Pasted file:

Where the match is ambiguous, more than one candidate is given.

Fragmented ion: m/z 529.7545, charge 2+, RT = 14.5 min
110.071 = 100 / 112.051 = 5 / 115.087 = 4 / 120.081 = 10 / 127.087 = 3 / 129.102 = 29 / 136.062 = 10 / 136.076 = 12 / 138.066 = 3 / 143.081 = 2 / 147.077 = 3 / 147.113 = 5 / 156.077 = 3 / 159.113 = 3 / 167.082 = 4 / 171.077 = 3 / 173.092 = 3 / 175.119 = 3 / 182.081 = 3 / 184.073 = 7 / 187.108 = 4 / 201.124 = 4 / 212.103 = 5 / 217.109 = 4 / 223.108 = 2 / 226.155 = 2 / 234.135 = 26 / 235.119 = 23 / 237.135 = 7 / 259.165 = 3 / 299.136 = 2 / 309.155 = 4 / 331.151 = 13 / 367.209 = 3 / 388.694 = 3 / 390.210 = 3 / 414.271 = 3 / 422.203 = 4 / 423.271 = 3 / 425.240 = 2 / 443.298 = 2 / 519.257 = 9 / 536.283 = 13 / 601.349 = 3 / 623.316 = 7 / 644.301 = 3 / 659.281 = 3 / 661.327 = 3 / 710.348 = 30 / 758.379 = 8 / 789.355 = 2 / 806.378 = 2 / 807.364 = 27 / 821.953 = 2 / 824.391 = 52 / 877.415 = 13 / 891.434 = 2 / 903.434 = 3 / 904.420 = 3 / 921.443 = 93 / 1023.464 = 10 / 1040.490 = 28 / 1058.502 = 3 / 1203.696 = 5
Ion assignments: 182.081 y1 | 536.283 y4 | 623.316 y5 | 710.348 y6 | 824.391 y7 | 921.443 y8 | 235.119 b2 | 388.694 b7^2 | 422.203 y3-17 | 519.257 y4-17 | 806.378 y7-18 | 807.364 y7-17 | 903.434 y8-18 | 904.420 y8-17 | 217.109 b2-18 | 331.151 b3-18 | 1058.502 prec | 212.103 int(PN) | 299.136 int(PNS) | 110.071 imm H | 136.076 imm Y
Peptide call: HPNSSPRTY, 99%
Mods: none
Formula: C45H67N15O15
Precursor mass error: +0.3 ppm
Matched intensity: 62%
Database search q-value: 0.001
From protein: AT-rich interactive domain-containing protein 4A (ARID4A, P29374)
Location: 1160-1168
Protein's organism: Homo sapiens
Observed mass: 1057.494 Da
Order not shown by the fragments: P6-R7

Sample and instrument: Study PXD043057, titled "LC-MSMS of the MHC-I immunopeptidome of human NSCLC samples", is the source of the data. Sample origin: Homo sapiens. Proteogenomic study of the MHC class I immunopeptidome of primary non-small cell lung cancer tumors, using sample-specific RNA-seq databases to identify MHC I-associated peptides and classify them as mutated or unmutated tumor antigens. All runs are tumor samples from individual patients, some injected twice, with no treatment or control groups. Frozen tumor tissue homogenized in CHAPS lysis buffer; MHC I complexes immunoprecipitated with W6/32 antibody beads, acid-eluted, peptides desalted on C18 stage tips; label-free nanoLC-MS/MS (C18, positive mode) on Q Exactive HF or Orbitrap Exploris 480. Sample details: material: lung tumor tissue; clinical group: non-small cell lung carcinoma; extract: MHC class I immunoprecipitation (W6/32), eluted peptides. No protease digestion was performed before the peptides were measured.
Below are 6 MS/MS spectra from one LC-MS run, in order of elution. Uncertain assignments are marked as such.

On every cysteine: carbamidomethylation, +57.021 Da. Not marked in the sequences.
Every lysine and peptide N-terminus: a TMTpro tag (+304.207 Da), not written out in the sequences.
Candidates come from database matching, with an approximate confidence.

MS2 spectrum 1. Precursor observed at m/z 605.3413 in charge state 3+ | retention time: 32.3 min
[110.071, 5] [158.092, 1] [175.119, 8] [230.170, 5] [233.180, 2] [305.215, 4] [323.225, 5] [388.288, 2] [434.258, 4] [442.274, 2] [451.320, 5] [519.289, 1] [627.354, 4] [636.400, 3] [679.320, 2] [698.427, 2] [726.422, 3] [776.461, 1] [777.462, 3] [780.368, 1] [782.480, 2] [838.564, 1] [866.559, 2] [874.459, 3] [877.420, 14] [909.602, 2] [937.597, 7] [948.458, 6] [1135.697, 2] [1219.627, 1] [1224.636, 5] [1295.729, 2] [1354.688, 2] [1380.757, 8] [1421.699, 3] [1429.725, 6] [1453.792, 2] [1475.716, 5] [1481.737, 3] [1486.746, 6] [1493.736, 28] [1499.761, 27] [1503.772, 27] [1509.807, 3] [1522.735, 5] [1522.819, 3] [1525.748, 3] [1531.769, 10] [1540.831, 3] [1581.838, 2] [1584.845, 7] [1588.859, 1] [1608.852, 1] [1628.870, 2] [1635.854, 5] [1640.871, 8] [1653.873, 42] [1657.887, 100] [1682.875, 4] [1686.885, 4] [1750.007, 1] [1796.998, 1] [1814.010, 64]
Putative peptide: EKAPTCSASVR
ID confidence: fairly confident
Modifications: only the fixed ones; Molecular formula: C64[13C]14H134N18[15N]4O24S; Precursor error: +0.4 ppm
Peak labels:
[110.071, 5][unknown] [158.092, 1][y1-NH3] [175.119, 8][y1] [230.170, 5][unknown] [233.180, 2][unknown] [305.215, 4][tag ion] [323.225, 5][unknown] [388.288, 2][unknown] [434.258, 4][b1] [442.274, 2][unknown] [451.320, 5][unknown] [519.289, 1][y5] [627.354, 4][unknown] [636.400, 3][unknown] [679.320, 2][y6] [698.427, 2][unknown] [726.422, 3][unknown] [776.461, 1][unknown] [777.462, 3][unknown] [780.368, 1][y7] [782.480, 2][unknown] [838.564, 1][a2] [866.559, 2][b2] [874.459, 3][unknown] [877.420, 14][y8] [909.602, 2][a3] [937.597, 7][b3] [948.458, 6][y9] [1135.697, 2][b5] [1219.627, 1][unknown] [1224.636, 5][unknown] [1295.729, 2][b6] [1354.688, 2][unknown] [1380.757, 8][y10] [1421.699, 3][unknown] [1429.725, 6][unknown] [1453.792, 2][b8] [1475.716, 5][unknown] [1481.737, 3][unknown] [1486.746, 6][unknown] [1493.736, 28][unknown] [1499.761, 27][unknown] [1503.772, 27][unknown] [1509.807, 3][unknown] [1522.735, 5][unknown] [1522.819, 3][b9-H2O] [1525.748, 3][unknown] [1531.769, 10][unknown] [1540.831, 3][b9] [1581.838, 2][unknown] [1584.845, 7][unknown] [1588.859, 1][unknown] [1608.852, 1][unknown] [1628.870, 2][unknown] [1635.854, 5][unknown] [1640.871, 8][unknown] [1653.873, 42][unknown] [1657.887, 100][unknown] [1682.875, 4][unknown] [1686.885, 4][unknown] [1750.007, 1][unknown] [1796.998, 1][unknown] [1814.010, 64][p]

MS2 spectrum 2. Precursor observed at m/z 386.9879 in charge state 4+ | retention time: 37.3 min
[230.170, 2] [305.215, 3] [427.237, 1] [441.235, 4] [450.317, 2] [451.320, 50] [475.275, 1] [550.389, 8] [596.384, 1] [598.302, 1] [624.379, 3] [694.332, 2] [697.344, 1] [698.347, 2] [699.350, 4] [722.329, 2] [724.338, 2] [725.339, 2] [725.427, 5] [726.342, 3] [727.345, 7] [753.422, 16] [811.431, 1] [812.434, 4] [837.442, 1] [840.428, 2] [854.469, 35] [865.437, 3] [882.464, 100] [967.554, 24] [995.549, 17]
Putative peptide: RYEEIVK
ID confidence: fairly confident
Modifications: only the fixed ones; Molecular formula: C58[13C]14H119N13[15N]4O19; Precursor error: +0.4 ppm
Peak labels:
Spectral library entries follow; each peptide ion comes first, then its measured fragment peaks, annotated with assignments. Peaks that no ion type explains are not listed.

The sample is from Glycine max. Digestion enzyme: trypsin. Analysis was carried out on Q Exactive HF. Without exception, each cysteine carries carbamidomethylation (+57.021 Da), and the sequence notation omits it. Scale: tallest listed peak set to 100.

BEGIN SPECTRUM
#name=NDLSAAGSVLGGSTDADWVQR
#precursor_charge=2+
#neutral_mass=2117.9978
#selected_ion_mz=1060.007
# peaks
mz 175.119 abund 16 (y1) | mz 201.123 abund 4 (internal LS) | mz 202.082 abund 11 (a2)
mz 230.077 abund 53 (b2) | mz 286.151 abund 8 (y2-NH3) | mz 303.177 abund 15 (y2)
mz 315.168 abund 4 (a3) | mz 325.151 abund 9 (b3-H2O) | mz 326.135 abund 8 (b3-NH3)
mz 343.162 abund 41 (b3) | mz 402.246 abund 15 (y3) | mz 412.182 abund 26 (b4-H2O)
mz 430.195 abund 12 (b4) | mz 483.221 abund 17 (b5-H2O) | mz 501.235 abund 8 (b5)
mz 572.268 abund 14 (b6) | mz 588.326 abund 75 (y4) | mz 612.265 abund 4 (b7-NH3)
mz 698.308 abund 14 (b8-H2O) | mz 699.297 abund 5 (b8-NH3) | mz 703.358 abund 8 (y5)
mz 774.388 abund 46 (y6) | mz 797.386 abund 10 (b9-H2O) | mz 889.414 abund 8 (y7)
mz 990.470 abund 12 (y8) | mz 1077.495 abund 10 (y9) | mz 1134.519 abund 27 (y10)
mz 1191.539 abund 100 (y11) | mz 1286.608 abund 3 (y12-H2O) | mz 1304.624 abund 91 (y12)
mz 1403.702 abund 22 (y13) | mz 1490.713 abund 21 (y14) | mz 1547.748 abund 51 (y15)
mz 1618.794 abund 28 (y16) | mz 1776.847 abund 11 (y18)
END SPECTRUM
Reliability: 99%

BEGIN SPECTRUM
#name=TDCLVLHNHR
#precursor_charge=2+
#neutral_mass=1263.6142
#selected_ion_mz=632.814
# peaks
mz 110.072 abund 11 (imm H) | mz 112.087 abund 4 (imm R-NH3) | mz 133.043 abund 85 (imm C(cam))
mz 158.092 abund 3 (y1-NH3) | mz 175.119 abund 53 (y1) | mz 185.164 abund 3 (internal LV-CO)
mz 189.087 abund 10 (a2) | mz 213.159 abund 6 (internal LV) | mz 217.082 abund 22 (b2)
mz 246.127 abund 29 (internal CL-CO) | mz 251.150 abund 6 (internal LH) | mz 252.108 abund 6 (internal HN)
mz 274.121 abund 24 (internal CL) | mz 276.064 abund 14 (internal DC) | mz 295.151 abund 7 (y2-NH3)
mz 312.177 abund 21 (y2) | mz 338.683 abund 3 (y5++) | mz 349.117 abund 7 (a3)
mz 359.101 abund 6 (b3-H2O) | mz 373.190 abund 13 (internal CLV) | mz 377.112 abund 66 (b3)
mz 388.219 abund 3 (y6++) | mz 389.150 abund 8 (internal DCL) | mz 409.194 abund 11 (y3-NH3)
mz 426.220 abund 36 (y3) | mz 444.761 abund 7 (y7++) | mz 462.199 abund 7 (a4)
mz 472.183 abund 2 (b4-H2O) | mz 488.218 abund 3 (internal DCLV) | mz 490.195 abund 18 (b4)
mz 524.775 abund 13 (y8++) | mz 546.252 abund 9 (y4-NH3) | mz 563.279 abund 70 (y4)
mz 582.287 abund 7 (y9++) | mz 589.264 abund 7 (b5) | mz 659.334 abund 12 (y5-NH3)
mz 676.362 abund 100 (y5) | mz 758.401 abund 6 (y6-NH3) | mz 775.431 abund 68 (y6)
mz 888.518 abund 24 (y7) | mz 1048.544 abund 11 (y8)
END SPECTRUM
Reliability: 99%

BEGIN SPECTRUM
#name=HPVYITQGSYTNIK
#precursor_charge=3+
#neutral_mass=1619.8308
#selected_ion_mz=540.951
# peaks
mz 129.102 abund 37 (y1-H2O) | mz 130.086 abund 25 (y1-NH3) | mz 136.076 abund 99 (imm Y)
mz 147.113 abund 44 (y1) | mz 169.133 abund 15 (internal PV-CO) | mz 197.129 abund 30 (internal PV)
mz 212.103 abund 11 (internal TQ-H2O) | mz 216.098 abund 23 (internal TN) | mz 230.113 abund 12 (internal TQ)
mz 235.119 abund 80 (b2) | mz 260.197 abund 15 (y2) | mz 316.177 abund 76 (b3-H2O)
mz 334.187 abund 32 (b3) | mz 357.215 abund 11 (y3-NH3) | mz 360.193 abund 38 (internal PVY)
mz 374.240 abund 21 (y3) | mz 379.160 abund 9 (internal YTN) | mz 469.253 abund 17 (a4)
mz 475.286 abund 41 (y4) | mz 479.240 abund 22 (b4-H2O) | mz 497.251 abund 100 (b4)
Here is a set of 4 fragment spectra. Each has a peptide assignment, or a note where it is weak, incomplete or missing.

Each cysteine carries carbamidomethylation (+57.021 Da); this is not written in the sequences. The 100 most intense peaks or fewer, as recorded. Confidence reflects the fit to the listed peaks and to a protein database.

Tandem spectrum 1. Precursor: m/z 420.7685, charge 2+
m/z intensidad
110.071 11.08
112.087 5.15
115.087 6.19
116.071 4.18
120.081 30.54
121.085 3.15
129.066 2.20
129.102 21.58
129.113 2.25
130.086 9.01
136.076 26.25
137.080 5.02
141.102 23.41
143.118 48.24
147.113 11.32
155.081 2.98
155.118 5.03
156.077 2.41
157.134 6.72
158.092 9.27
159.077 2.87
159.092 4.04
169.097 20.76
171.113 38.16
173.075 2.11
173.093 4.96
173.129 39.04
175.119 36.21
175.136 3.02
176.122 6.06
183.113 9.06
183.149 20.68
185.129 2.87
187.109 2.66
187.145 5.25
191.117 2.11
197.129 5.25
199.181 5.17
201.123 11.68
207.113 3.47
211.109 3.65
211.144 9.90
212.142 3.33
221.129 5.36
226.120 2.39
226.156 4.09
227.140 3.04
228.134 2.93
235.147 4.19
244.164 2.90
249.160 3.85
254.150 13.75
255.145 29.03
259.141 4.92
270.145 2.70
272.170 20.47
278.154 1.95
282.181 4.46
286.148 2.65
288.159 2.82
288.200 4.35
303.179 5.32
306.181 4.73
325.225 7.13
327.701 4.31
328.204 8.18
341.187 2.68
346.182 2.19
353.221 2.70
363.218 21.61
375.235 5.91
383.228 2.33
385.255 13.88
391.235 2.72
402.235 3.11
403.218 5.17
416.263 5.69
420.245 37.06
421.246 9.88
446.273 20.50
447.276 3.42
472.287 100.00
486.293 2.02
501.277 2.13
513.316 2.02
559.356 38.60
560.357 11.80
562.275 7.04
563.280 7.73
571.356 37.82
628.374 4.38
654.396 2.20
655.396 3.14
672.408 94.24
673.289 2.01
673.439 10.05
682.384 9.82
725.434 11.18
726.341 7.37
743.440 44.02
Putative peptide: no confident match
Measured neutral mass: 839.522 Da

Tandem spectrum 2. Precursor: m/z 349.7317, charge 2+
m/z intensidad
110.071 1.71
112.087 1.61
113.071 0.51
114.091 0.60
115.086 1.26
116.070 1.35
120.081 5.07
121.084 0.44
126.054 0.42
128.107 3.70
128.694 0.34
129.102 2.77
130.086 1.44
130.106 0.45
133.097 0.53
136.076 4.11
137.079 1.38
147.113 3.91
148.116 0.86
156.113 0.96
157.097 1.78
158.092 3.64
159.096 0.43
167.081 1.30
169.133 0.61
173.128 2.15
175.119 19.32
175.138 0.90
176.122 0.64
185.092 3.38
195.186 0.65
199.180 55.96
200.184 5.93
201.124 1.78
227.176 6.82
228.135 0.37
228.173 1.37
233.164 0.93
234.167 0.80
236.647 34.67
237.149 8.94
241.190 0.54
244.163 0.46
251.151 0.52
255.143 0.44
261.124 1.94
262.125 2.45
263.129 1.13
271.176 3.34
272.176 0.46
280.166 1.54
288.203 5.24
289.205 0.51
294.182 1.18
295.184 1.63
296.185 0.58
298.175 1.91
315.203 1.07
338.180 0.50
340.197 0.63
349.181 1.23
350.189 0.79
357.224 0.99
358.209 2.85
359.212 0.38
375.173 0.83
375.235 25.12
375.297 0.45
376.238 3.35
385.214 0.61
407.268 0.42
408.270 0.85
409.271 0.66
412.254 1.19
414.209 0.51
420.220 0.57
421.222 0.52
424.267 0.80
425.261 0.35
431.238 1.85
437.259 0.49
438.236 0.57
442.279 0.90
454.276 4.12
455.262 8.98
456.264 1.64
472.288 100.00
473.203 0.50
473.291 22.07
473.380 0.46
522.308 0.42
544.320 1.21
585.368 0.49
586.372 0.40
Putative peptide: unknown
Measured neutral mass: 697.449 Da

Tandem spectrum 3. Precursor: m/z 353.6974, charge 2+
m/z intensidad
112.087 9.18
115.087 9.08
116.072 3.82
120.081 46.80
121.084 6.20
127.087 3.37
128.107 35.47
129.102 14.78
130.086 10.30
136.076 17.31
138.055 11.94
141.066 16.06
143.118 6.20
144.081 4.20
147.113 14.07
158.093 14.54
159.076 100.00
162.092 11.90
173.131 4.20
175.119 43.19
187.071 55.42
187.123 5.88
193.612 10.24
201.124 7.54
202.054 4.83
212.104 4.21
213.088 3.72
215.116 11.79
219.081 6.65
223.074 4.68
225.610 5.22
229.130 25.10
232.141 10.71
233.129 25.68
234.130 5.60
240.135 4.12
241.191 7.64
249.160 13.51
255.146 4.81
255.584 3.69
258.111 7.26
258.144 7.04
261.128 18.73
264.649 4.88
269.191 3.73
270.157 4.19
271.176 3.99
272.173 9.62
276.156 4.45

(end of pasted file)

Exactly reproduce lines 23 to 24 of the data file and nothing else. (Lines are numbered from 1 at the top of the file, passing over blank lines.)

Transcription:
Putative peptide: EKAPTCSASVR
ID confidence: fairly confident